Greece could hold snap elections, writes CNBC

Elections in Greece could offer global markets a boost, article claims

The prospect of an early election in Greece is not something many political pundits in Europe are currently examining. But according to US site CNBC international, the possibility of a snap election in Greece could offer global markets a boost and it is a risk definitely being factored in by major financial groups and analysts from by large banks like Societe General. The author of the post, Silvia Amaro, argues that Greek PM Alexis Tsipras could be forced to go the ballots and renew his mandate in light the implementation of a set of new harsh austerity measures.

Markets are not preparing for an election in Greece this year, but this is a risk that cannot be ruled out.
The mandate of Prime Minister Alexis Tsipras ends in September of 2019. But with key austerity reforms starting in January, and a bailout program expected to end this summer, some analysts fear the government will call a new general election earlier than expected.
“This is indeed one of the risks in our scenario, but most likely after the program ends,” Yvan Mamalet, senior euro economist at Societe Generale, told CNBC.

Greece is expected to finish its third bailout program in August. However, some key reforms agreed with international creditors, including cuts to pensions, will only come into effect in January. Some analysts argue that between August and the start of 2019 there is a window of opportunity for early elections.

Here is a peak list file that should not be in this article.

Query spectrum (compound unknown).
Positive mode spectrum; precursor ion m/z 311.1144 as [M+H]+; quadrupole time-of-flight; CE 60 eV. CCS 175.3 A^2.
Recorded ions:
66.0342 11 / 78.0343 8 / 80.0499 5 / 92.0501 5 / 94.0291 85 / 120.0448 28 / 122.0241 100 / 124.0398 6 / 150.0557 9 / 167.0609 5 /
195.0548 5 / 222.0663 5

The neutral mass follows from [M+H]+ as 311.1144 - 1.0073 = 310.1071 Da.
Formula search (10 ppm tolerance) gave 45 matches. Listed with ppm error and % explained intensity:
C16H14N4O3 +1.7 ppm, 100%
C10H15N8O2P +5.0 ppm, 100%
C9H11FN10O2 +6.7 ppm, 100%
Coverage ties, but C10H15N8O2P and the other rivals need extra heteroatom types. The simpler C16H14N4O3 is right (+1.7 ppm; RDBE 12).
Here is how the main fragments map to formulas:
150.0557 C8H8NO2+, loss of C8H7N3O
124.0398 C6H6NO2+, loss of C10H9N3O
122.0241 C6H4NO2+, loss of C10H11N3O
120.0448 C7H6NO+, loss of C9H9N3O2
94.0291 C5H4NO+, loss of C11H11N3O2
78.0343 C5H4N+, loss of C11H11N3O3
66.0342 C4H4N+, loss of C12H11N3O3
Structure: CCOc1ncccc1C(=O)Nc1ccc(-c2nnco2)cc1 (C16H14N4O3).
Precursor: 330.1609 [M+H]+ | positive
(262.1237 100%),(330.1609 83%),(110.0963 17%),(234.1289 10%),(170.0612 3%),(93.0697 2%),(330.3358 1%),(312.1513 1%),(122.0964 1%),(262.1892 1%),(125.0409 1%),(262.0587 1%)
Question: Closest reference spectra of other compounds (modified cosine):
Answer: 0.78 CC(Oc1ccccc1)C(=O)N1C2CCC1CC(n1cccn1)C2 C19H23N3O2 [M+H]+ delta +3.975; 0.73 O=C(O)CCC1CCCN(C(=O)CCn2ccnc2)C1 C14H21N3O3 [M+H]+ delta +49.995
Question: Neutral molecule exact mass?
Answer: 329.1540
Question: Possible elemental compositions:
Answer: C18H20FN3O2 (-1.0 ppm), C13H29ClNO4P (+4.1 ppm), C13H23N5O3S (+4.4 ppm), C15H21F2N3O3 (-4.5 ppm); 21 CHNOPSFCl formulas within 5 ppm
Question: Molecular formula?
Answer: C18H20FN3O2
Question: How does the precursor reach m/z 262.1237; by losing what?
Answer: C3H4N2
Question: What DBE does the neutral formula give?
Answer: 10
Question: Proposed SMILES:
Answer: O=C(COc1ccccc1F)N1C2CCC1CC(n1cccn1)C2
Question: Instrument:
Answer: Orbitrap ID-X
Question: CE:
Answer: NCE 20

“There’s a distinct possibility that the elections will take place in the second half of 2018,” Kyriakos Mitsotakis, the leader of the opposition party New Democracy, said in an interview to Bloomberg last month.
It wouldn’t be the first time that Tsipras called for an early election. Back in 2015, after signing the country’s third bailout program, Tsipras called a snap election after receiving criticism from the more radical members of his Syriza party — a left-wing populist party that investors used to perceive as a risk for the Greek economy. Syriza had an outspoken anti-austerity stance, but Tsipras and his government have nonetheless put in place the policies that creditors asked for and have vowed to continue reforming the economy.

author: Silvia Amaro 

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